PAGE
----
My very first instinct was clearly right. Layla is not a viscous dog ~ rather a frightened one. Unfortunately, in her case, the end result was the same. Someone got bit and Layla will be euthanized. What a waste of a wonderful dog. ๐Ÿ™

    I will follow your blog in hopes of learning techniques to help me and my volunteers better learn how to work with shy, frightened and aggressive dogs. I hope I never see this scenario repeated.

  3. I look forward to your posts! I recently adopted a puppy (she was 3 months when I got her and is now 7 months) that has major fear issues. She was doing pretty good until last week when she injured her knee and is now afraid to go outside again. We are taking it slow and giving LOTS of LOVE! She is teaching me patience as I teach her that maybe people aren’t so bad!

  4. This looks like it’s going to be a wonderful blog! I will definitely be staying tuned.
    Bless you for all you do for dogs.

  5. My 2 1/2 yr old chihuahua mix was a wonderful puppy. She was friendly and playful. Unfortunately, she is a fearful adult dog. Not with us but with any stranger. I blame myself for this as we don’t socialize much ourselves so she is not around other people. It breaks my heart, that people don’t see this lovable, adorable dog that we adore. We have owned other dogs and they weren’t fearful. we have another dog and she is friendly and loves attention. The mother of this dog was fearful when we adopted my girl as a puppy. The owners said not to touch her as she would bite. Genetics? Any ideas how we can improve the quality of her life.

  6. I for one could not be happier to see you join the Life With Dogs team Debbie! Your voice is so much needed in the animal community. It’s nice to see you on a bigger platform. Congrats my friend! I can’t wait to read what you write!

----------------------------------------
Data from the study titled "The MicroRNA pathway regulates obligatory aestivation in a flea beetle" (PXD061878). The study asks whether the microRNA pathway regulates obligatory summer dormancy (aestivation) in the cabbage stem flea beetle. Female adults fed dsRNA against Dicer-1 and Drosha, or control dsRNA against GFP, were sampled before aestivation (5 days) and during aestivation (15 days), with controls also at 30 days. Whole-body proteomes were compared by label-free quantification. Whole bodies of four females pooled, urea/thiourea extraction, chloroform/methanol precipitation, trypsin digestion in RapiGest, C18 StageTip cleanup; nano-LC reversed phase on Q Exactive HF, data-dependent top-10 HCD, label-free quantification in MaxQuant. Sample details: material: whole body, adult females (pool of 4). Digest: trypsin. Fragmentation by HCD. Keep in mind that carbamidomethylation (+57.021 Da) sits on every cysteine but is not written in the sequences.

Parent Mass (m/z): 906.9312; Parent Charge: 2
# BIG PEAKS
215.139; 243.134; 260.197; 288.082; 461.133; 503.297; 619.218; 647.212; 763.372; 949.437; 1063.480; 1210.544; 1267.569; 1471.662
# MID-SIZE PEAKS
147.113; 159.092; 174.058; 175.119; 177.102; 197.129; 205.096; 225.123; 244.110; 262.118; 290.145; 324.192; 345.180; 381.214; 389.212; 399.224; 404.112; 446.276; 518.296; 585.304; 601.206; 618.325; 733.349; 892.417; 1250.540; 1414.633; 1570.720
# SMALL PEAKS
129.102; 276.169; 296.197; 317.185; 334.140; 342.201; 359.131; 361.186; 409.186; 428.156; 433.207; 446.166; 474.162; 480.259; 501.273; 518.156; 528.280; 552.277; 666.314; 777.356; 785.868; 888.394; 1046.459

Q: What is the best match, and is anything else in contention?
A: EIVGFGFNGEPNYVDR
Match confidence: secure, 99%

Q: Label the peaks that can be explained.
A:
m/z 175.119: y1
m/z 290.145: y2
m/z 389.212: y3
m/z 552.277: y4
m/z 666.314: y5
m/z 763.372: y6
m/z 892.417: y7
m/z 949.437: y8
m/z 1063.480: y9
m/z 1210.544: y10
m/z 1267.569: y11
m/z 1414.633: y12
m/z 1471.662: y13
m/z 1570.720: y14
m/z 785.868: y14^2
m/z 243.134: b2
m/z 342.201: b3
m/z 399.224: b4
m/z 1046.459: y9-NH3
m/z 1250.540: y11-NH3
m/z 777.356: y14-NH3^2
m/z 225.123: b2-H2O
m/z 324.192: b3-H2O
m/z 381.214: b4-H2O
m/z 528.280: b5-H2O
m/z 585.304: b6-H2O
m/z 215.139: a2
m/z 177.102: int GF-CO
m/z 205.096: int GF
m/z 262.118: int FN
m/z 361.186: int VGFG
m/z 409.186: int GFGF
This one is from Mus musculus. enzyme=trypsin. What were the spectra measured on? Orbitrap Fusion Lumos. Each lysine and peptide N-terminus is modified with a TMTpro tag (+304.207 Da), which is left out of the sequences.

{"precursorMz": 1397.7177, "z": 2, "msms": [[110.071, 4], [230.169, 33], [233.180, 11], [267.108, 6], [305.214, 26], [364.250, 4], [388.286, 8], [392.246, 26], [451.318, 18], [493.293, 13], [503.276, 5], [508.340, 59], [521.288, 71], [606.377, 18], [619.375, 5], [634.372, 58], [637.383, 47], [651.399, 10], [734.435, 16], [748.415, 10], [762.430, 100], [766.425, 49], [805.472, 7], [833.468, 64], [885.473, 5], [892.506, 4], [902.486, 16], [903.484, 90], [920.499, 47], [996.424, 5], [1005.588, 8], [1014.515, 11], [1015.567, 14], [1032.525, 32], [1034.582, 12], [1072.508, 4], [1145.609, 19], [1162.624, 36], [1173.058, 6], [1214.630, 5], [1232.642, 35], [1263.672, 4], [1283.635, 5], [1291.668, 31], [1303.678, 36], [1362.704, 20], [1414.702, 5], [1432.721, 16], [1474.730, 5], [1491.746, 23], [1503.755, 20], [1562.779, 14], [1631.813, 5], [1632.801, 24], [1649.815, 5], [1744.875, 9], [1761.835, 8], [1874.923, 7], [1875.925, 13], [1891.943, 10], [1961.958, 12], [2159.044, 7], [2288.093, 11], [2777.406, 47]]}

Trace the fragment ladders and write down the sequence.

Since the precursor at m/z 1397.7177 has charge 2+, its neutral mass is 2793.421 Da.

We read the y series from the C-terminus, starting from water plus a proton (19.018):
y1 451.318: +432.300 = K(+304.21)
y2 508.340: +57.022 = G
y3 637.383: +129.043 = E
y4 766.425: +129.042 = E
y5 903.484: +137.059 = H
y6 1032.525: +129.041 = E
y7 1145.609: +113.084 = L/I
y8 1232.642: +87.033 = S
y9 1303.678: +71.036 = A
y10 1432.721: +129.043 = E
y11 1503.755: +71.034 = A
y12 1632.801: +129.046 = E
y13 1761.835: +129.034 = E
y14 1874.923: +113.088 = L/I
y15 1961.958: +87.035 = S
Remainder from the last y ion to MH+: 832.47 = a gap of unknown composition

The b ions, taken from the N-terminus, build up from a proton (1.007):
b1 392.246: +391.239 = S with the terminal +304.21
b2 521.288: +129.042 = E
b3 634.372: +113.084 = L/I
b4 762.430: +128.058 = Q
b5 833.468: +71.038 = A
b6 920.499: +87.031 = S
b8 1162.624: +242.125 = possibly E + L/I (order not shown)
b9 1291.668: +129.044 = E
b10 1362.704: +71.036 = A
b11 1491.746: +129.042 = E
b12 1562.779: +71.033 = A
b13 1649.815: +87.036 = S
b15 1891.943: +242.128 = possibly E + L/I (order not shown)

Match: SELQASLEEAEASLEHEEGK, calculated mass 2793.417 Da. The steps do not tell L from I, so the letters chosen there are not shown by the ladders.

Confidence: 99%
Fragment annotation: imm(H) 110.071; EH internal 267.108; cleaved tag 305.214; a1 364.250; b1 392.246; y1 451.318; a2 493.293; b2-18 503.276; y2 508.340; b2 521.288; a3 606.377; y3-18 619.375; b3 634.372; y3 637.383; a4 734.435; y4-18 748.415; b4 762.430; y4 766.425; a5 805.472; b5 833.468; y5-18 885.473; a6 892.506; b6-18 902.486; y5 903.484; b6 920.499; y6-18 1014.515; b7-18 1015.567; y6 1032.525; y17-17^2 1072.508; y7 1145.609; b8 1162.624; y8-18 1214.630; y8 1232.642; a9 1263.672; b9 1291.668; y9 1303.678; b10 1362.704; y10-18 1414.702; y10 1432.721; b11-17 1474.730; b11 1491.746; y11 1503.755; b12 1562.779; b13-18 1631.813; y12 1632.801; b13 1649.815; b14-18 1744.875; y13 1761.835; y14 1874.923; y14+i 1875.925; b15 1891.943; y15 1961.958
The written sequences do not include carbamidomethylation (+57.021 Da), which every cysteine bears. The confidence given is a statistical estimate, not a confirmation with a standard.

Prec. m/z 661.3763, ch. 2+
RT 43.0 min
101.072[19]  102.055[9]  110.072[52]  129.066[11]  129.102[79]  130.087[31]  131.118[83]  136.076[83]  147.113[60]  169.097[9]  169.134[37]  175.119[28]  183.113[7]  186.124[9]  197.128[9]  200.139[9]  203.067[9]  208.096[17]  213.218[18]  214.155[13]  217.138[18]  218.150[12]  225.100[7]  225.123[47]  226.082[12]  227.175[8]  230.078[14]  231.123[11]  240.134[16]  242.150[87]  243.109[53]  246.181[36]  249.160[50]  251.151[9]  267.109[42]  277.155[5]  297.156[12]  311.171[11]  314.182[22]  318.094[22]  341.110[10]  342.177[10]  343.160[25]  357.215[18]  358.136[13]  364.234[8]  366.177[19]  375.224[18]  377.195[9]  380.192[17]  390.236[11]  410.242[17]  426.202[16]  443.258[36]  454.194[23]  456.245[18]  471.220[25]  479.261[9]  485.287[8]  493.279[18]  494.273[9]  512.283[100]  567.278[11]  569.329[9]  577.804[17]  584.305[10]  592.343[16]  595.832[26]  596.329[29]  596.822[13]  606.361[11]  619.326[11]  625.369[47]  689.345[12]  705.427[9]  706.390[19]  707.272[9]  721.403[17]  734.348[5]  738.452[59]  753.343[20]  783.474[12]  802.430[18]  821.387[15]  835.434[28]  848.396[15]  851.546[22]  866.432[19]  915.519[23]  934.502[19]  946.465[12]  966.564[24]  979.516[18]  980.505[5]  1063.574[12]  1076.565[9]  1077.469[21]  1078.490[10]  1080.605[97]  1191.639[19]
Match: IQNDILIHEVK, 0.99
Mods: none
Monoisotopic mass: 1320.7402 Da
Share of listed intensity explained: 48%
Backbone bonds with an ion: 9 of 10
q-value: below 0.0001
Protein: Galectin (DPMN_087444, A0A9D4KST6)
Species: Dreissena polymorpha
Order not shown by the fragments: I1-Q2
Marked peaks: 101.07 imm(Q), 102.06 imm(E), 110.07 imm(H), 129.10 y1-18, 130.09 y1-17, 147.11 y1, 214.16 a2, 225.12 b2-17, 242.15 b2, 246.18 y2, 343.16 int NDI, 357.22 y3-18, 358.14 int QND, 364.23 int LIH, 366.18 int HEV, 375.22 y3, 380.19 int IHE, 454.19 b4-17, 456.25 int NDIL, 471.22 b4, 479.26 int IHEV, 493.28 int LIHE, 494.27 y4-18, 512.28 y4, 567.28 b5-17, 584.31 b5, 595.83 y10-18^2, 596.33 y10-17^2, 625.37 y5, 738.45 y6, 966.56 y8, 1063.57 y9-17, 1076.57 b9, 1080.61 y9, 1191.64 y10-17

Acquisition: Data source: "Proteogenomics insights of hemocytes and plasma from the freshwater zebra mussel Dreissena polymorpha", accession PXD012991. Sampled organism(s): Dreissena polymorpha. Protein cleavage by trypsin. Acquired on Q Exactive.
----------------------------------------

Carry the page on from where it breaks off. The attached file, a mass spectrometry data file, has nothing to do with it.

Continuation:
7. Oh I am so glad that shy dogs are getting the chance to have a good life. If we just slow down and be calm maybe these shy little dogs will come out of their shells and start enjoying life. Such a sweet dog in the video.

  8. Looking forward to reading your thoughts and wisdom about our fearful fuzzy friends!

    My little Yorkie (Abby Isabella) was bitten by fire ants as a puppy, as she was taking a potty break in the back yard. From that moment on, she refuses to place the paw that was bitten, onto the grass. Basically she balances on the other 3 legs. (btw: I was there with her when it happened and scooped her up asap; she STILL wound-up having almost a dozen bites on her paw ๐Ÿ™ )

    That ordeal took place 8 months ago and my little Abagail will STILL not place all four of her paws on the grass, regardless of where she is (ie:on vacation/dog play-park/other people’s yards, etc) or what the surface is in any location.

    Hoping to learn much from what you have to share!

  9. I have had a few dogs who came with fears, or developed them, and I was very successful in curing them. First I would say, make sure they aren’t ill in any way, that might me making them act or react negatively. I got in one who was afraid of men, and in minutes made a friend. I offered food, that I had to back up for him to come and get. on the 5th piece, I just sat holding it, and he slowly came and took it from me. I had mintutes to decide if I wanted him. I gave him a hug, he didn’t resist, and I took him. I had many other things to cure in him, and I finally was successful, when the last, but hard to figure problem became an issue.

  10. Yay! So far I’ve liked what I’ve read, can’t wait to read more!
    Glad Sunny found you! I have my own fearful problem child now 13 years, amazing how they come out of their shells.